Saturday, August 13, 2011

Chapter 20: In which imagination gets out of control

Not much happens in this chapter; it's more of a vignette that demonstrates that Anne is still Anne -- in this case, because she totally lets her imagination get the better of her in the matter of the Haunted Wood.

Besides that, we get a look at Avonlea childhood customs:
"Charlie Sloane dared Arty Gillis to jump over it, and Arty did because he wouldn't take a dare. Nobody would in school. It is very FASHIONABLE to dare."
And the use of questionable verbs:
"After the Mayflowers came the violets, and Violet Vale was empurpled with them."
And a look at how Anne's bedroom has changed:
"In all essential respects the little gable chamber was unchanged. The walls were as white, the pincushion as hard, the chairs as stiffly and yellowly upright as ever. Yet the whole character of the room was altered. It was full of a new vital, pulsing personality that seemed to pervade it and to be quite independent of schoolgirl books and dresses and ribbons, and even of the cracked blue jug full of apple blossoms on the table. It was as if all the dreams, sleeping and waking, of its vivid occupant had taken a visible although unmaterial form and had tapestried the bare room with splendid filmy tissues of rainbow and moonshine."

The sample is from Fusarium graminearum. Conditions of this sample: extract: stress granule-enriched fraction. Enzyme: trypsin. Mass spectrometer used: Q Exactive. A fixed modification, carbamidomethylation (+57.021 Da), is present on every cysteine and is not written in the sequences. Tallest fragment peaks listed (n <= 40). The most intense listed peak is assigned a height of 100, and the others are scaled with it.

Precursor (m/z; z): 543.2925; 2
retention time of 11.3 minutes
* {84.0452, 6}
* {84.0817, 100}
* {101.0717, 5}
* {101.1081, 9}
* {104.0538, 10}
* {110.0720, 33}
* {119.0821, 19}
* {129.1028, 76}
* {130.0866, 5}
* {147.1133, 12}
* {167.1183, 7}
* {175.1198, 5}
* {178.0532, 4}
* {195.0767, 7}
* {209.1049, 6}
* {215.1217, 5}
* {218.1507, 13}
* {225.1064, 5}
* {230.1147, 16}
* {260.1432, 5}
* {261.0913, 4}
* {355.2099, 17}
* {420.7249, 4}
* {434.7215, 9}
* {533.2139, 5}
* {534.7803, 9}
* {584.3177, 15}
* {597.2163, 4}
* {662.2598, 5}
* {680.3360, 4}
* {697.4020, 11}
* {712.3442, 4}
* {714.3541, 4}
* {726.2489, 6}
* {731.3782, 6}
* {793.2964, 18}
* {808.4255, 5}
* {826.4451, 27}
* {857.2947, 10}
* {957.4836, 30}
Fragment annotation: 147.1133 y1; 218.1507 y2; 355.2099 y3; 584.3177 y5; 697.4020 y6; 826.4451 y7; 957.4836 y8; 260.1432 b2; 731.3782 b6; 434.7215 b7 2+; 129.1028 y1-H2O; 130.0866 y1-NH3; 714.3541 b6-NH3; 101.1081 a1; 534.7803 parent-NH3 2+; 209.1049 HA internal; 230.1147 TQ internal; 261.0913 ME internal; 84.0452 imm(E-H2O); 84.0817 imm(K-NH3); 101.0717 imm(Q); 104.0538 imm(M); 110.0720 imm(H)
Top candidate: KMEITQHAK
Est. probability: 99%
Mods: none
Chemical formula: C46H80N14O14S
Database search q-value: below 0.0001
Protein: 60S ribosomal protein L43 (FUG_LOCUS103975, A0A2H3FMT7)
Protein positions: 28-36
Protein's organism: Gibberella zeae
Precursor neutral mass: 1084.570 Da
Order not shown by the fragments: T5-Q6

And a sign of how Marilla has changed:
"'No, I can't say I'm sorry,' said Marilla, who sometimes wondered how she could have lived before Anne came to Green Gables, 'no, not exactly sorry. If you've finished your lessons, Anne, I want you to run over and ask Mrs. Barry if she'll lend me Diana's apron pattern.'"
(Post pic: Obviously, live oaks and Spanish moss are not among the flora of Prince Edward Island. But can you think of anything that is more mood-setting in a picture of woods?)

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